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Errol Daniels photos at Villa Maria score a knockout

Young boxers in action from Butterflies and Bees

Sweet Science

One photo stands out as different from—not better than—all the rest in a show of thirty photos about Golden Gloves boxing by photographer Errol Daniels at the Villa Maria art gallery. It shows a young pugilist not in an actual fight but possibly during prep for one. Fists padded and bandaged, but no gloves or headgear on, in a classic semi-crouch stance. Looking warily aggressive, super alert, eyes up, and straight into the camera. It’s different from all the rest because it’s a pose. All the other photos are of action moments in the ring—no time or place for posing—or quiet moments before or after a bout. Or between rounds, while getting treatment and instruction from seconds. When you just listen. Try to process every bit of the ancient wisdom as if your life depended on it. Because it does. Because this is your life. This is what you do. Try to knock the other guy down or out. Who you’re finding out is as tough as you are, or tougher. And is trying to knock you down or out.

The title of the exhibit is Butterflies and Bees, a reference to the great Muhammed Ali’s description of his own fighting manner and method as “floats like a butterfly, stings like a bee.” The bee stings are here in some of the punches landed, but the butterflies reference seems more about the building tension before a ring encounter. The shots in the dressing room. When nobody seems to have much to say. Say it in the ring. Or not. In a few minutes, that may seem to be going by like hours.

But no Muhammed Ali swagger on display. Right next to the pose picture is an action shot of a kid—he couldn’t be more than twelve—in an unprotected attack stance, guard down, but like a coiled spring, about to unleash and land a telling wallop on an opponent apparently in trouble, head down, gloves and forearms around his face and headgear, maybe finish him off. Across the room there’s a shot of the same kid out of the ring. Looking calmly straight ahead, but not at the camera. Taken maybe right after the action photo encounter. In the same fight shirt he’s wearing in the action photo, that now you notice is about five sizes too big for him. In a mood of reflection and quiet satisfaction in what he may have just accomplished, but nothing like swagger.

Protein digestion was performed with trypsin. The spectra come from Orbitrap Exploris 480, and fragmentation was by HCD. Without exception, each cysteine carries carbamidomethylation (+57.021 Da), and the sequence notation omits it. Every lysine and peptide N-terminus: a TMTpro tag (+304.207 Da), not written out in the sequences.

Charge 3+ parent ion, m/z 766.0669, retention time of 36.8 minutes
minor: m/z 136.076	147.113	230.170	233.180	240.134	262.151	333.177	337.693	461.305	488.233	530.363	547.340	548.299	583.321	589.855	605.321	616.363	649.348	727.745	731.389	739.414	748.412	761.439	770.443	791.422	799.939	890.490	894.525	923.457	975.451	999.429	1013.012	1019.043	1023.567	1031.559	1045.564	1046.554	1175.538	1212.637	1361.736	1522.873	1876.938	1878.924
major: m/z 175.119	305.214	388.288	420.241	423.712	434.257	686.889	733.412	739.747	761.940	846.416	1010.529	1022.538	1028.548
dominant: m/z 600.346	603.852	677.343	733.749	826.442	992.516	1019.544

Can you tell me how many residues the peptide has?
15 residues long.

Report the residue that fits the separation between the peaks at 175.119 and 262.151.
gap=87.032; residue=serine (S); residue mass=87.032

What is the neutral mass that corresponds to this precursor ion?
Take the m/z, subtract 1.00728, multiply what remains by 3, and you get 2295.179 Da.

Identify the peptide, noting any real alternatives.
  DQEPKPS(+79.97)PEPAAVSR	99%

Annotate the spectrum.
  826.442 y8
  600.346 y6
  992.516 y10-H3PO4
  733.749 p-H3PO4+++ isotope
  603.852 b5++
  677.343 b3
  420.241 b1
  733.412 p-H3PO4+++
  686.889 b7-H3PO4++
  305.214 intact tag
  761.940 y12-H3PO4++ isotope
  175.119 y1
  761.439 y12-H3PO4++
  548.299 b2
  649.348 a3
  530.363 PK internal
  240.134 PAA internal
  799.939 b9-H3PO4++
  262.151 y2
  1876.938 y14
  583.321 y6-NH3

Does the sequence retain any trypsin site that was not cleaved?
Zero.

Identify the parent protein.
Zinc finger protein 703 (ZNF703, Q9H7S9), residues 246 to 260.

The exhibit poster photo shows a somewhat older fighter—but you could still call him a kid—in a quiet moment mid-bout, between rounds, looking off to one side, past the camera, an expression on his face that says nothing and says everything.

The shots of fighters between rounds, getting treatment and instructions from trainers and seconds, are maybe the most remarkable. The writer A.J. Liebling called the training grounds for similar young pugilists in another place in another time the University of Eighth Avenue. Any professor at any of the many regular colleges and universities in the area would be delighted—and no doubt surprised—to get two or three students a semester of such patent intelligence and attentiveness in one of their classes. Socioeconomic situation is typically destiny. Under other circumstances, these guys could have gotten Ph.D.s with one hand tied behind their back.

Errol Daniels’s first endeavors in social documentary photography were in connection with the Civil Rights Movement in Chicago back in the 1960s. In the 1980s he began to lose the use of his hands due to a motor neuron disease, and had to stop shooting. A decade later, having adapted somewhat to his disability and by dint of much physical and occupational therapy, he was able to return to doing photographic work. About the subjects depicted in his current project and the access they allowed him to their world, he said, “I’ve never met a bunch of more soft-spoken and mild-mannered men and women. They graciously let me in.”

The Butterflies and Bees exhibit continues through October 31.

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